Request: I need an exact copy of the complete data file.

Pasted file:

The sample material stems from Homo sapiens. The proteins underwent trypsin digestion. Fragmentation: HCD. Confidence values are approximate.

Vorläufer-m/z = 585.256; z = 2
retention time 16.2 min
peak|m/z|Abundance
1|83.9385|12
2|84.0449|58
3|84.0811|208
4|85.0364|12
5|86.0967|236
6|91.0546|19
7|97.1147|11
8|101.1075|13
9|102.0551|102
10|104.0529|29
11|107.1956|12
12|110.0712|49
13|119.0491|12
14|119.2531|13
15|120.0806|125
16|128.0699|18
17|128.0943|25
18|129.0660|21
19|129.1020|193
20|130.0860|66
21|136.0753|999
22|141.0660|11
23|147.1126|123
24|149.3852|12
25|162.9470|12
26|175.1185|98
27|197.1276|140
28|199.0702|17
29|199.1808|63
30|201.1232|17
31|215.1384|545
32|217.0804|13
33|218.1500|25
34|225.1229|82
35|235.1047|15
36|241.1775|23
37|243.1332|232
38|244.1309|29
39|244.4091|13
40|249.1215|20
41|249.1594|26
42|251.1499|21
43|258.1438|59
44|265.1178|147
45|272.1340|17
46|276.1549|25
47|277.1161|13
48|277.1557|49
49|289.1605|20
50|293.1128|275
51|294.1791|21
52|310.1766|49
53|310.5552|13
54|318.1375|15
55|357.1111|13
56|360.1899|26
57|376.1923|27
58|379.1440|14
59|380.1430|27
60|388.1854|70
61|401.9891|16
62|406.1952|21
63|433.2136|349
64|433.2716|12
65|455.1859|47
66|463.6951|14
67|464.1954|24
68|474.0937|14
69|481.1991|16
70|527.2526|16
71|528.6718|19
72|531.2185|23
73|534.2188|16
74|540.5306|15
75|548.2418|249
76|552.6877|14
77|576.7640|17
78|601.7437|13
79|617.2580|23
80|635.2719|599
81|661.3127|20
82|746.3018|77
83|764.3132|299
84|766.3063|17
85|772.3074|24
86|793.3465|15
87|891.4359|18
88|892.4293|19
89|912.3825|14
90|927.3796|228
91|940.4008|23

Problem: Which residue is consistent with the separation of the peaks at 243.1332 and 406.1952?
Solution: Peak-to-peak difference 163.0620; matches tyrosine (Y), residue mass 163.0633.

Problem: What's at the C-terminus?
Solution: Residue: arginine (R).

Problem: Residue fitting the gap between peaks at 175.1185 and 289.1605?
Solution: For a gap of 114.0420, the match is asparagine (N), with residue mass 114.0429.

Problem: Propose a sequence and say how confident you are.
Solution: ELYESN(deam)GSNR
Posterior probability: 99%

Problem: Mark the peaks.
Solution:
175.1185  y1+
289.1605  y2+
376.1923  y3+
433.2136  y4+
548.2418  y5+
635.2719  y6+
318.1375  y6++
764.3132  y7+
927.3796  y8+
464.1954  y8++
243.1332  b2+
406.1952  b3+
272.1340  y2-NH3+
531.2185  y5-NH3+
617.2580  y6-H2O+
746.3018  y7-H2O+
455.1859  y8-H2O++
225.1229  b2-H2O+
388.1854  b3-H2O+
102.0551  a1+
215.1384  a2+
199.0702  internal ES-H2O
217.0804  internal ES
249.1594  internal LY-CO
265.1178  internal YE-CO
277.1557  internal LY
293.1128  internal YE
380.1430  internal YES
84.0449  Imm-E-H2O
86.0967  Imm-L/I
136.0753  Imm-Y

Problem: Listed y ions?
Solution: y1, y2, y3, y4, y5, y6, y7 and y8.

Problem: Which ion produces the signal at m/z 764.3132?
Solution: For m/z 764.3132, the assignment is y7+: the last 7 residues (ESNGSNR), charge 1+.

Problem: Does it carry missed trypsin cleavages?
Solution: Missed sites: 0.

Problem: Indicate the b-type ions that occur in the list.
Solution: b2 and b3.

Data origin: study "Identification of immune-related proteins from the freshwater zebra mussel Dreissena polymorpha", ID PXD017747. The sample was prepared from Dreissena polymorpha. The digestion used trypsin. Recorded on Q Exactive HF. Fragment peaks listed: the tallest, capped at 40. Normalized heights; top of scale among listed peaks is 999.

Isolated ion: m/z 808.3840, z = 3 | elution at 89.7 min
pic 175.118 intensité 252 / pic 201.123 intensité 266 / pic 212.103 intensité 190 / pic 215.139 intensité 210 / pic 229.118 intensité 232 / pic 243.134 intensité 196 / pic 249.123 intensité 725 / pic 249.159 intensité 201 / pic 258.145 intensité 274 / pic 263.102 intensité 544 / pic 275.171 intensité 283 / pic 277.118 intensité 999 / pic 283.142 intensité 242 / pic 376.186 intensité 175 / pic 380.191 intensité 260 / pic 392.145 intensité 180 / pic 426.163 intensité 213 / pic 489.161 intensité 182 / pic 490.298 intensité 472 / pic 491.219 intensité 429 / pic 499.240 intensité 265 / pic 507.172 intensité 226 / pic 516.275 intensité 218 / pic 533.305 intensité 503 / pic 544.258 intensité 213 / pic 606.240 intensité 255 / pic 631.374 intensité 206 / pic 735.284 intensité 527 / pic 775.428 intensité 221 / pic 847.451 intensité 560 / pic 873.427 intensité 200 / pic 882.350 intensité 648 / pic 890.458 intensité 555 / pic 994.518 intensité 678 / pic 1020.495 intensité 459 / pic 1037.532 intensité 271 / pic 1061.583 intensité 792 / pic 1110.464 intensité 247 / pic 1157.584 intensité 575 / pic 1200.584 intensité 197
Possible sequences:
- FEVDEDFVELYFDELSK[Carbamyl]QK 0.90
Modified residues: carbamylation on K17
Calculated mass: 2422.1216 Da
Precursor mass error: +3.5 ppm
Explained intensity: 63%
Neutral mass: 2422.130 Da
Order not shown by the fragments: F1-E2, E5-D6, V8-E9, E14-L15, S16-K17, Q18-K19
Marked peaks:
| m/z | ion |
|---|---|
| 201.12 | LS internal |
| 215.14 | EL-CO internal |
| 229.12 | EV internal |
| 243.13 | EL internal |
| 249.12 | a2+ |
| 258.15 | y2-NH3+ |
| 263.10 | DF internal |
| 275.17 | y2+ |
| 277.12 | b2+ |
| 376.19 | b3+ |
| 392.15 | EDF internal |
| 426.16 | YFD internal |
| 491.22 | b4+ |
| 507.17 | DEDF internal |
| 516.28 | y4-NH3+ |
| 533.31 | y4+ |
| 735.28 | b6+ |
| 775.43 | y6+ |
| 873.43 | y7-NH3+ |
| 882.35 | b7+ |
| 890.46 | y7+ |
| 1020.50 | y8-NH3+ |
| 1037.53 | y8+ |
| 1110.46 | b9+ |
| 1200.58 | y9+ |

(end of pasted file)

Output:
The sample material stems from Homo sapiens. The proteins underwent trypsin digestion. Fragmentation: HCD. Confidence values are approximate.

Vorläufer-m/z = 585.256; z = 2
retention time 16.2 min
peak|m/z|Abundance
1|83.9385|12
2|84.0449|58
3|84.0811|208
4|85.0364|12
5|86.0967|236
6|91.0546|19
7|97.1147|11
8|101.1075|13
9|102.0551|102
10|104.0529|29
11|107.1956|12
12|110.0712|49
13|119.0491|12
14|119.2531|13
15|120.0806|125
16|128.0699|18
17|128.0943|25
18|129.0660|21
19|129.1020|193
20|130.0860|66
21|136.0753|999
22|141.0660|11
23|147.1126|123
24|149.3852|12
25|162.9470|12
26|175.1185|98
27|197.1276|140
28|199.0702|17
29|199.1808|63
30|201.1232|17
31|215.1384|545
32|217.0804|13
33|218.1500|25
34|225.1229|82
35|235.1047|15
36|241.1775|23
37|243.1332|232
38|244.1309|29
39|244.4091|13
40|249.1215|20
41|249.1594|26
42|251.1499|21
43|258.1438|59
44|265.1178|147
45|272.1340|17
46|276.1549|25
47|277.1161|13
48|277.1557|49
49|289.1605|20
50|293.1128|275
51|294.1791|21
52|310.1766|49
53|310.5552|13
54|318.1375|15
55|357.1111|13
56|360.1899|26
57|376.1923|27
58|379.1440|14
59|380.1430|27
60|388.1854|70
61|401.9891|16
62|406.1952|21
63|433.2136|349
64|433.2716|12
65|455.1859|47
66|463.6951|14
67|464.1954|24
68|474.0937|14
69|481.1991|16
70|527.2526|16
71|528.6718|19
72|531.2185|23
73|534.2188|16
74|540.5306|15
75|548.2418|249
76|552.6877|14
77|576.7640|17
78|601.7437|13
79|617.2580|23
80|635.2719|599
81|661.3127|20
82|746.3018|77
83|764.3132|299
84|766.3063|17
85|772.3074|24
86|793.3465|15
87|891.4359|18
88|892.4293|19
89|912.3825|14
90|927.3796|228
91|940.4008|23

Problem: Which residue is consistent with the separation of the peaks at 243.1332 and 406.1952?
Solution: Peak-to-peak difference 163.0620; matches tyrosine (Y), residue mass 163.0633.

Problem: What's at the C-terminus?
Solution: Residue: arginine (R).

Problem: Residue fitting the gap between peaks at 175.1185 and 289.1605?
Solution: For a gap of 114.0420, the match is asparagine (N), with residue mass 114.0429.

Problem: Propose a sequence and say how confident you are.
Solution: ELYESN(deam)GSNR
Posterior probability: 99%

Problem: Mark the peaks.
Solution:
175.1185  y1+
289.1605  y2+
376.1923  y3+
433.2136  y4+
548.2418  y5+
635.2719  y6+
318.1375  y6++
764.3132  y7+
927.3796  y8+
464.1954  y8++
243.1332  b2+
406.1952  b3+
272.1340  y2-NH3+
531.2185  y5-NH3+
617.2580  y6-H2O+
746.3018  y7-H2O+
455.1859  y8-H2O++
225.1229  b2-H2O+
388.1854  b3-H2O+
102.0551  a1+
215.1384  a2+
199.0702  internal ES-H2O
217.0804  internal ES
249.1594  internal LY-CO
265.1178  internal YE-CO
277.1557  internal LY
293.1128  internal YE
380.1430  internal YES
84.0449  Imm-E-H2O
86.0967  Imm-L/I
136.0753  Imm-Y

Problem: Listed y ions?
Solution: y1, y2, y3, y4, y5, y6, y7 and y8.

Problem: Which ion produces the signal at m/z 764.3132?
Solution: For m/z 764.3132, the assignment is y7+: the last 7 residues (ESNGSNR), charge 1+.

Problem: Does it carry missed trypsin cleavages?
Solution: Missed sites: 0.

Problem: Indicate the b-type ions that occur in the list.
Solution: b2 and b3.

Data origin: study "Identification of immune-related proteins from the freshwater zebra mussel Dreissena polymorpha", ID PXD017747. The sample was prepared from Dreissena polymorpha. The digestion used trypsin. Recorded on Q Exactive HF. Fragment peaks listed: the tallest, capped at 40. Normalized heights; top of scale among listed peaks is 999.

Isolated ion: m/z 808.3840, z = 3 | elution at 89.7 min
pic 175.118 intensité 252 / pic 201.123 intensité 266 / pic 212.103 intensité 190 / pic 215.139 intensité 210 / pic 229.118 intensité 232 / pic 243.134 intensité 196 / pic 249.123 intensité 725 / pic 249.159 intensité 201 / pic 258.145 intensité 274 / pic 263.102 intensité 544 / pic 275.171 intensité 283 / pic 277.118 intensité 999 / pic 283.142 intensité 242 / pic 376.186 intensité 175 / pic 380.191 intensité 260 / pic 392.145 intensité 180 / pic 426.163 intensité 213 / pic 489.161 intensité 182 / pic 490.298 intensité 472 / pic 491.219 intensité 429 / pic 499.240 intensité 265 / pic 507.172 intensité 226 / pic 516.275 intensité 218 / pic 533.305 intensité 503 / pic 544.258 intensité 213 / pic 606.240 intensité 255 / pic 631.374 intensité 206 / pic 735.284 intensité 527 / pic 775.428 intensité 221 / pic 847.451 intensité 560 / pic 873.427 intensité 200 / pic 882.350 intensité 648 / pic 890.458 intensité 555 / pic 994.518 intensité 678 / pic 1020.495 intensité 459 / pic 1037.532 intensité 271 / pic 1061.583 intensité 792 / pic 1110.464 intensité 247 / pic 1157.584 intensité 575 / pic 1200.584 intensité 197
Possible sequences:
- FEVDEDFVELYFDELSK[Carbamyl]QK 0.90
Modified residues: carbamylation on K17
Calculated mass: 2422.1216 Da
Precursor mass error: +3.5 ppm
Explained intensity: 63%
Neutral mass: 2422.130 Da
Order not shown by the fragments: F1-E2, E5-D6, V8-E9, E14-L15, S16-K17, Q18-K19
Marked peaks:
| m/z | ion |
|---|---|
| 201.12 | LS internal |
| 215.14 | EL-CO internal |
| 229.12 | EV internal |
| 243.13 | EL internal |
| 249.12 | a2+ |
| 258.15 | y2-NH3+ |
| 263.10 | DF internal |
| 275.17 | y2+ |
| 277.12 | b2+ |
| 376.19 | b3+ |
| 392.15 | EDF internal |
| 426.16 | YFD internal |
| 491.22 | b4+ |
| 507.17 | DEDF internal |
| 516.28 | y4-NH3+ |
| 533.31 | y4+ |
| 735.28 | b6+ |
| 775.43 | y6+ |
| 873.43 | y7-NH3+ |
| 882.35 | b7+ |
| 890.46 | y7+ |
| 1020.50 | y8-NH3+ |
| 1037.53 | y8+ |
| 1110.46 | b9+ |
| 1200.58 | y9+ |